Why do some people fret over the most trivial matters while others remain calm in the face of calamity? Researchers at the University of California, Berkeley, have identified two different chinks in our brain circuitry that explain why some of us are more prone to anxiety.
Their findings, published today (Thursday, Feb. 10) in the journal Neuron may pave the way for more targeted treatment of chronic fear and anxiety disorders. Such conditions affect at least 25 million Americans and include panic attacks, social phobias, obsessive-compulsive behavior and post-traumatic stress disorder.
n the brain imaging study, researchers from UC Berkeley and Cambridge University discovered two distinct neural pathways that play a role in whether we develop and overcome fears. The first involves an overactive amygdala, which is home to the brain’s primal fight-or-flight reflex and plays a role in developing specific phobias.
The second involves activity in the ventral prefrontal cortex, a neural region that helps us to overcome our fears and worries. Some participants were able to mobilize their ventral prefrontal cortex to reduce their fear responses even while negative events were still occurring, the study found.
“This finding is important because it suggests some people may be able to use this ventral frontal part of the brain to regulate their fear responses — even in situations where stressful or dangerous events are ongoing,” said UC Berkeley psychologist Sonia Bishop, lead author of the paper.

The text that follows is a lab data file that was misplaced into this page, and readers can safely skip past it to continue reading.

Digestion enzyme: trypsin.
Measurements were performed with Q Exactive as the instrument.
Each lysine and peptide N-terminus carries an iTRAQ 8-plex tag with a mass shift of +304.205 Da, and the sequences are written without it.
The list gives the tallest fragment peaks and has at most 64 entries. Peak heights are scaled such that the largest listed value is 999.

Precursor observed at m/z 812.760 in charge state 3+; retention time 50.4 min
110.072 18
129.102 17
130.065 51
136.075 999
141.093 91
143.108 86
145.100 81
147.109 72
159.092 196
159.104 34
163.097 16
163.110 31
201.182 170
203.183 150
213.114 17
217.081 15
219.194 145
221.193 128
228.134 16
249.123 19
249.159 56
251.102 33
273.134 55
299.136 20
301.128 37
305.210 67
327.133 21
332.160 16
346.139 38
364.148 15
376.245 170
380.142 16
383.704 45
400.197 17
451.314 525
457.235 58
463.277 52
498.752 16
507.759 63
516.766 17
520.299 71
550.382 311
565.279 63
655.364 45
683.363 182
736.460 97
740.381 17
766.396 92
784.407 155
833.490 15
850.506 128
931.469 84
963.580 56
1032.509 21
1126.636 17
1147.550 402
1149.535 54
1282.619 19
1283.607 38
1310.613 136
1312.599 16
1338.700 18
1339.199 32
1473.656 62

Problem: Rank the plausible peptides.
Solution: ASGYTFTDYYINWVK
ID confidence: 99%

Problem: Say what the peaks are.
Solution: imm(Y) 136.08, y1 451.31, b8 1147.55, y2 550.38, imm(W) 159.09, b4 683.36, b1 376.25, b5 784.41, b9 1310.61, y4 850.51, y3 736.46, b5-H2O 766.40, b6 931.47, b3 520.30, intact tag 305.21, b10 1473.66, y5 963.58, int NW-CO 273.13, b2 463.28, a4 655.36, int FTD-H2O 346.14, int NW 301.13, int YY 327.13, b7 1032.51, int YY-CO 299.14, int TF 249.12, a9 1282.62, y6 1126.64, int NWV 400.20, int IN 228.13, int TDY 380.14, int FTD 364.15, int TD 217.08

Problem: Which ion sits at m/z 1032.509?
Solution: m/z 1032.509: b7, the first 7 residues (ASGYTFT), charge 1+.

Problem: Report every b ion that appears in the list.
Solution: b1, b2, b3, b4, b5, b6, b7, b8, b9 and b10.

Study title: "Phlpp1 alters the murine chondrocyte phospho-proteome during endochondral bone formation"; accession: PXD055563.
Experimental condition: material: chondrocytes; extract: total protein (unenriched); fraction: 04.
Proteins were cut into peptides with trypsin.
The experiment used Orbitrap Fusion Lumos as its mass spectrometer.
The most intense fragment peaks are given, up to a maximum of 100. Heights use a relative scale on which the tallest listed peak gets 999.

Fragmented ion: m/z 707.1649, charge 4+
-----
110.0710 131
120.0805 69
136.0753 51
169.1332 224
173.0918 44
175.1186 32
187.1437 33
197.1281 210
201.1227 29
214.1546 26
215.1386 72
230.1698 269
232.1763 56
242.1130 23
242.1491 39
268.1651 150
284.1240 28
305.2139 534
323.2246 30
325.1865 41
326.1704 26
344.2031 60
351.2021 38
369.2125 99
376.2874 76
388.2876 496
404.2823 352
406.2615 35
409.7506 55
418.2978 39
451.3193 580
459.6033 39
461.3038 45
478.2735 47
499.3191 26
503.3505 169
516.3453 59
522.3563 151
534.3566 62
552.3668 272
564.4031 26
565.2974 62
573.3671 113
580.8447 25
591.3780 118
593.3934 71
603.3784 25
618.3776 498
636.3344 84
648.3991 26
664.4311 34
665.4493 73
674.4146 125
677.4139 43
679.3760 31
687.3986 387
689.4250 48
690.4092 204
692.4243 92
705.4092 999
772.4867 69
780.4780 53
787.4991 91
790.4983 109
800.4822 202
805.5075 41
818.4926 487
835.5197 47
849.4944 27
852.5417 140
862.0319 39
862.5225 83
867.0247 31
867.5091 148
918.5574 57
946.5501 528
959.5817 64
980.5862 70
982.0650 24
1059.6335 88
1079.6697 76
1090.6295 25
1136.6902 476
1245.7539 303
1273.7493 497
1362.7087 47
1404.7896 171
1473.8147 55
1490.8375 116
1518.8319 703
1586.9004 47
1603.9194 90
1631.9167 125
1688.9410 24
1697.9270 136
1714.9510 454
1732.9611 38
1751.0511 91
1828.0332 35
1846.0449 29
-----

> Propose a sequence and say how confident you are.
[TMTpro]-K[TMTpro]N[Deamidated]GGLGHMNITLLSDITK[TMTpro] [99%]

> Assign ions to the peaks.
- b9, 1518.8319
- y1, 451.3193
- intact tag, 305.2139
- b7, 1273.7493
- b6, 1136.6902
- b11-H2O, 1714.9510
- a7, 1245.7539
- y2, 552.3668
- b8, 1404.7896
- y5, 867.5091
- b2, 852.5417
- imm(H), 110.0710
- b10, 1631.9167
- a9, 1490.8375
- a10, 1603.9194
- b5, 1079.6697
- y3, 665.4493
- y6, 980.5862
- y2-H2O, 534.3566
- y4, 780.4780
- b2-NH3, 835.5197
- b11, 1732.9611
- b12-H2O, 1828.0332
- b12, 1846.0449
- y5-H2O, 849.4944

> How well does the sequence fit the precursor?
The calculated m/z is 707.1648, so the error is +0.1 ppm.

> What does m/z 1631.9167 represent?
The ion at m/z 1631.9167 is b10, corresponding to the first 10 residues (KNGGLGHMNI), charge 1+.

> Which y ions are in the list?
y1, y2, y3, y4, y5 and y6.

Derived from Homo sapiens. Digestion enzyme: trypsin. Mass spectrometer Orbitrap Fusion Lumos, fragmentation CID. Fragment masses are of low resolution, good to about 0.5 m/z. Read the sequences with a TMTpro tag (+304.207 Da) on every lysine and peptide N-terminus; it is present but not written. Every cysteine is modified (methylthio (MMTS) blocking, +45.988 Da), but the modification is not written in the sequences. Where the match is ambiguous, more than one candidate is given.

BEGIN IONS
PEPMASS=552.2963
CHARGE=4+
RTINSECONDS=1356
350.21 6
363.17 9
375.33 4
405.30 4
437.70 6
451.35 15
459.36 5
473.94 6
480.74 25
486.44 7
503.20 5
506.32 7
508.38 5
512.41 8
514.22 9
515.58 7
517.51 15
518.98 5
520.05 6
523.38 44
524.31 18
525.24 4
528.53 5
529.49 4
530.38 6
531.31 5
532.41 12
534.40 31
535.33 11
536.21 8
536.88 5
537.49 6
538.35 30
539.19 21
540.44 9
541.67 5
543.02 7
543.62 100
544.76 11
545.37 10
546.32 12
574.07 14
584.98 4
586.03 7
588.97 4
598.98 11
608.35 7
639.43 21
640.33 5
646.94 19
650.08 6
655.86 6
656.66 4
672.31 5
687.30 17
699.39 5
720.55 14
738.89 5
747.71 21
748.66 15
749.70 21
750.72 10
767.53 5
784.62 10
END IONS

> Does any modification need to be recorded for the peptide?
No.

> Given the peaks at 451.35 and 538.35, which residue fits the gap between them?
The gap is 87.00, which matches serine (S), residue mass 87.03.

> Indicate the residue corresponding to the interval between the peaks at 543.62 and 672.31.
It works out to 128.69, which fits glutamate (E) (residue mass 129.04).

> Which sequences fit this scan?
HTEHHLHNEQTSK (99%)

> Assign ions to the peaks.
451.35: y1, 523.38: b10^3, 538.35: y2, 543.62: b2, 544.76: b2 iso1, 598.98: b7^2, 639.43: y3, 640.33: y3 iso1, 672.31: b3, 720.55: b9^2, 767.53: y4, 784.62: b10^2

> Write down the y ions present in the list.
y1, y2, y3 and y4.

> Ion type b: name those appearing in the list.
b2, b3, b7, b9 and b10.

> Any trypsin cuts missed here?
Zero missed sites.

“If we can train those individuals who are not naturally good at this to be able to do this, we may be able to help chronically anxious individuals as well as those who live in situations where they are exposed to dangerous or stressful situations over a long time frame,” Bishop added.
Bishop and her team used functional Magnetic Resonance Imaging (fMRI) to examine the brains of 23 healthy adults. As their brains were scanned, participants viewed various scenarios in which a virtual figure was seen in a computerized room. In one room, the figure would place his hands over his ears before a loud scream was sounded. But in another room, the gesture did not predict when the scream would occur. This placed volunteers in a sustained state of anticipation.
Participants who showed overactivity in the amygdala developed much stronger fear responses to gestures that predicted screams. A second entirely separate risk factor turned out to be failure to activate the ventral prefrontal cortex. Researchers found that participants who were able to activate this region were much more capable of decreasing their fear responses, even before the screams stopped.
The discovery that there is not one, but two routes in the brain circuitry that lead to heightened fear or anxiety is a key finding, the researchers said, and it offers hope for new targeted treatment approaches.
“Some individuals with anxiety disorders are helped more by cognitive therapies, while others are helped more by drug treatments,” Bishop said. “If we know which of these neural vulnerabilities a patient has, we may be able to predict what treatment is most likely to be of help.”
In addition to Bishop, coauthors of the study are Anwar O. Nunez Elizalde at UC Berkeley; Iole Indovina of the Neuroimaging Laboratory of the Santa Lucia Foundation in Rome, Italy; Trevor Robbins at Cambridge University in the United Kingdom; and Barney Dunn at the MRC Cognition and Brain Sciences Unit in Cambridge, U.K.